MHP-TSU has supported the establishment of 136 MHP sites in Sulawesi and Sumatera. The capital investment, as provided by GreenPNPM, is substantial. Due to the high degree of site-specific customisation, the costs of an MHP scheme can only be reliably assessed, once a site inspection was conducted and a detailed engineering drawing and bill of quantities drawn up. This implies that initial consulting-type services are required and the cost and time requirements thereof should be considered in MHP projects.
During the initial site verification, which then led to detailed planning, engineering drawings and bills of quantities, many more households were identified than were ultimately connected. In average, only about 60% of the planned households in a village were actually connected by the time of the KPI survey. There are several reasons for this including wrong counting during the initial planning phase, inability of households to pay for a connection, expansion of the PLN grid, migration from the village, and insufficient MHP capacity (i.e. actual capacity is less than planned).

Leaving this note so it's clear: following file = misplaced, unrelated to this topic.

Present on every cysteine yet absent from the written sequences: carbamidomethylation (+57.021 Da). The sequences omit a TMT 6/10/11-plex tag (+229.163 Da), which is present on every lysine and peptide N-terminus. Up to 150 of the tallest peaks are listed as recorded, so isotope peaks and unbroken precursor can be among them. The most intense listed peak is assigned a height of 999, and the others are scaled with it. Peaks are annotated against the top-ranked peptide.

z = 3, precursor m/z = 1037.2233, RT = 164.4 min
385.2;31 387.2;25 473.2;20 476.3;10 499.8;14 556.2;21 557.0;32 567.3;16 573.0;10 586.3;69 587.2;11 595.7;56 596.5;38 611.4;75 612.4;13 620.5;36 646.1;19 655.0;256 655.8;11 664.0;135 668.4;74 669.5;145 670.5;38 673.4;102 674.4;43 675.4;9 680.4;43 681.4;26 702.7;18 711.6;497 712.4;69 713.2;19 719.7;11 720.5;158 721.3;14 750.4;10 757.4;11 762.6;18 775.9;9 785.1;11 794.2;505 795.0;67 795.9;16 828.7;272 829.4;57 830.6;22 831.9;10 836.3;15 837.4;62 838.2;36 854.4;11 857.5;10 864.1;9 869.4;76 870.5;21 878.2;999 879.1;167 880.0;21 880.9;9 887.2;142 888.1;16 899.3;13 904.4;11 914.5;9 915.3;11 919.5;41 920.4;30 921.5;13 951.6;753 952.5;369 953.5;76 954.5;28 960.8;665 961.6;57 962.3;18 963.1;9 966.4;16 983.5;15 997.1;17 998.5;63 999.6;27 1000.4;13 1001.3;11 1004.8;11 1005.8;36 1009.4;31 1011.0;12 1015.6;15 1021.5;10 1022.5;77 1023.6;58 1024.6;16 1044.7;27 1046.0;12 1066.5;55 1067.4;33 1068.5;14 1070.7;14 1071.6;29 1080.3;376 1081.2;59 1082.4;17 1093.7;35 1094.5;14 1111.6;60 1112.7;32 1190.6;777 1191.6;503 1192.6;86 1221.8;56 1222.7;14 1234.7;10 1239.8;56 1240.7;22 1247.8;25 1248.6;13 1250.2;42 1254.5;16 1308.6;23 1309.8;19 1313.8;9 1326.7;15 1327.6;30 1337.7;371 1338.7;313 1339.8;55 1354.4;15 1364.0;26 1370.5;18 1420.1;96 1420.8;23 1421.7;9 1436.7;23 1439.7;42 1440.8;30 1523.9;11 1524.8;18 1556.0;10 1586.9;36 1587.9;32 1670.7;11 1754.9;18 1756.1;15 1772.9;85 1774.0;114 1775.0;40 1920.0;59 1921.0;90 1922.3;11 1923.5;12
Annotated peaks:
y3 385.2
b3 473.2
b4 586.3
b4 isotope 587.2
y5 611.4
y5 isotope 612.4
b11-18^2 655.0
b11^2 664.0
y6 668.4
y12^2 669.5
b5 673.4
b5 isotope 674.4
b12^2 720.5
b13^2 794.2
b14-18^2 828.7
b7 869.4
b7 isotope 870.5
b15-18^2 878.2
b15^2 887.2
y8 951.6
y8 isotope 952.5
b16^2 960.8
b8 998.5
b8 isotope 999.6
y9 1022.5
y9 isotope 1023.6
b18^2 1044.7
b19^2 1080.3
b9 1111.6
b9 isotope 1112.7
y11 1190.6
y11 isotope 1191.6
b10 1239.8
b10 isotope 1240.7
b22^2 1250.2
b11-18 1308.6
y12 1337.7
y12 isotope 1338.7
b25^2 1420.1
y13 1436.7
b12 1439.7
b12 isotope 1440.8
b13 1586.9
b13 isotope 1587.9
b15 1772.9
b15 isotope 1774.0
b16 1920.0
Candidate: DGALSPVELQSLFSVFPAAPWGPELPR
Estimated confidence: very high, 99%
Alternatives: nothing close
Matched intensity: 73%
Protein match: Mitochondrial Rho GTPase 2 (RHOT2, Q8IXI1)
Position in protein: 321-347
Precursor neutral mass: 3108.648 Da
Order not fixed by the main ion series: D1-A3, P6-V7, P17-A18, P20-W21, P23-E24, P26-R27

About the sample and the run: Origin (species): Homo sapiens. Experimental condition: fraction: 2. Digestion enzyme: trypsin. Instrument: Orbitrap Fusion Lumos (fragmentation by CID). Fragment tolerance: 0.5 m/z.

The latter raises issues around the accuracy of the initial site verification and the subsequent planning, but also the compliance of the MHP construction with the engineering plans. Site difficulties often hamper a strict adherence to the engineering drawings, which can result in losses in head and water flow. This impacts the available power output by the MHP. For the 47 MHP-TSU sites surveyed, the average design failure was about 8% between planned and actual capacity (i.e. on average 8% less kW output than planned). The maximum was 50% less capacity, while some sites exceeded the planned capacity by as much as 40%. Given the challenge of correct construction and the fact that civil work was performed by the community (with regular supervision by MHP-TSU field staff) the design failure ratio is most acceptable.